The Saskatchewan environment ministry will hold another round of consultations on agricultural carbon offsets this fall, but the chances are slim that farmers who began sequestering carbon decades ago will be able to participate in a carbon market.
Ministry spokesperson Delaney Boyd told recent Saskatchewan Association of Rural Municipalities division meetings that the concept of doing more than what is considered the norm, or additionality, is a basic tenet of program development.
“We can design the program any way we want as a province, but if we want the credits that are produced to be robust … basically we want them to be worth something … that’s kind of the pinch point right there,” she said during a virtual question and answer session.
“In order for them to be perceived as worth something they have to align with the rules that have been established for offset programs that are forming up both nationally but also internationally.”
She said there could be other practices that aren’t seen as meeting additionality requirements, not just zero tillage.
“If we want to have more (greenhouse gas) removed from the atmosphere, then we have to be doing activities that are creating that more, not the ones that are getting us to that baseline,” she said.
In one sense, zero tillage is a victim of its own success. Farmers moved increasingly toward less tillage for the last three decades.
Offset programs will be looking for credits that regulated emitters can purchase to offset their own emissions. The offset credit start date is Jan. 1, 2018, and the adoption rate threshold is 40 percent.
Boyd said this doesn’t mean that farmers using zero-till aren’t sequestering carbon, but that emitters won’t want to buy credits unless they are worth something.
“I realize that that’s not satisfying, but the offset program is very narrow. There’s quite a narrow sliver of, ultimately, what we’ll be able to recognize under it and it isn’t just zero till that falls into this category,” she said.
SARM president Ray Orb said members are concerned about how the offset program for farmers is being developed.
Division directors, delivering similar speeches across the province, said Ottawa doesn’t appear to value agricultural carbon offsets.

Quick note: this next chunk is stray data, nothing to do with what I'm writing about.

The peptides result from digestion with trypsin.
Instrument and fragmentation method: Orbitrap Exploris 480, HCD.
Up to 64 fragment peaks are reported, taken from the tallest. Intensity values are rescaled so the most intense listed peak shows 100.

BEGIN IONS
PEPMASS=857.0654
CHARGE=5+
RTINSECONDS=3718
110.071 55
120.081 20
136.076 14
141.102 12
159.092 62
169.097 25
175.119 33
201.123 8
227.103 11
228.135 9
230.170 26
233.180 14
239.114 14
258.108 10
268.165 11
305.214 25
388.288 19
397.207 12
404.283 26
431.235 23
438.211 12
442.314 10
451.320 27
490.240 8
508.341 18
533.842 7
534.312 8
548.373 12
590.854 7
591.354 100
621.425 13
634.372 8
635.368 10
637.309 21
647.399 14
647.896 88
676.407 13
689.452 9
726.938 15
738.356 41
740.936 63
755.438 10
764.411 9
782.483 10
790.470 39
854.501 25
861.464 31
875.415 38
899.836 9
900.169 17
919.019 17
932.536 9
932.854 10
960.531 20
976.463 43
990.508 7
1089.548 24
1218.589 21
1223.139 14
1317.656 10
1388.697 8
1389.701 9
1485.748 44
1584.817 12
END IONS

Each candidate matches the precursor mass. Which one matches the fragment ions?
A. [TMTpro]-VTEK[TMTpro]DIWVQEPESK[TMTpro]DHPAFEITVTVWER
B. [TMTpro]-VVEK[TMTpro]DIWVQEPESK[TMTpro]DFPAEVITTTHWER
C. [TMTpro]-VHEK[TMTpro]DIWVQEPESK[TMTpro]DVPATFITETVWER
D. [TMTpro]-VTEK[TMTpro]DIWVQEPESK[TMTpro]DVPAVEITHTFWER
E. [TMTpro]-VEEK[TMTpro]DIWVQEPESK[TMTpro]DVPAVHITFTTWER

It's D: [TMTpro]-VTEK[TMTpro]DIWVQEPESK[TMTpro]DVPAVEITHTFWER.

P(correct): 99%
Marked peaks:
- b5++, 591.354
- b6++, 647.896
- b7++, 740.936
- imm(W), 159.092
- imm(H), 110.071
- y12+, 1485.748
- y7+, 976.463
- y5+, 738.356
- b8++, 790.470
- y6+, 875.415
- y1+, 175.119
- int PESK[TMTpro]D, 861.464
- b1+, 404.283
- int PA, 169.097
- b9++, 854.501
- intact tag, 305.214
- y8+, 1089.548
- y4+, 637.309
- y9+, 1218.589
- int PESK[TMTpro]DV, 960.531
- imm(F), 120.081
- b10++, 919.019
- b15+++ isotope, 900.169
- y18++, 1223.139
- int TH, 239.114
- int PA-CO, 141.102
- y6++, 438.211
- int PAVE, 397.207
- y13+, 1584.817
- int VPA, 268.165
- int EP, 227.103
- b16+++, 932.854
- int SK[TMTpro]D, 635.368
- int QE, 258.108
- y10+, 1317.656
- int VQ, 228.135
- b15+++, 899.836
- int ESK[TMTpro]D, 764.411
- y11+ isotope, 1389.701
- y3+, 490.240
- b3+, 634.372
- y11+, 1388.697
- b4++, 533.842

“Most of the farmers in our province will not qualify to sell into an offset market unless organizations like SARM and the Saskatchewan Soil Conservation Association can convince the federal government otherwise,” said Division 4 director Harvey Malanowich.
Boyd said the summaries of the consultations that concluded in April will soon be available and the government has committed to another formal set in September.
Meanwhile, livestock producers are also awaiting an offset protocol for grassland.
“When we look at net carbon sinks and what native grassland does for this province as a benefit to the province for carbon capture, that needs to be recognized heavily,” said Saskatchewan Stock Growers Association president Kelcy Elford during that organization’s recent annual general meeting.
Agriculture minister David Marit told that meeting the work continues.
“At the end of the day it’s going to have to be something that has value and the challenge around that now is, what is that value and what are the heavy emitters willing to pay,” Marit said. “You’re right. Native prairie is a huge carbon sink, and it’s just how we value that and how respectful the industry is of it, and governments too.”
The farming and ranching protocols are the first two for agriculture that the government expects to be in place sometime in 2022. However, others are likely to follow.
Two others currently in development are a landfill methane capture and combustion protocol and an aerobic composting protocol.
Boyd said the landfill protocol involves converting methane through combustion to release it as carbon dioxide. Even though carbon dioxide is also a greenhouse gas it has lower warming potential than methane, she said.
“Some facilities are capturing it and converting it to renewable natural gas and selling that to the pipeline, (which is) even better in that sense because then we’re using cleaner renewable natural gas,” she said. “That might be covered under separate regulations outside the offset program but it’s still part of the greater net zero strategy.”
The composting protocol will involve managing the gases that come off of that process.
Boyd added that these two protocols are taking some precedence because other jurisdictions are also proceeding.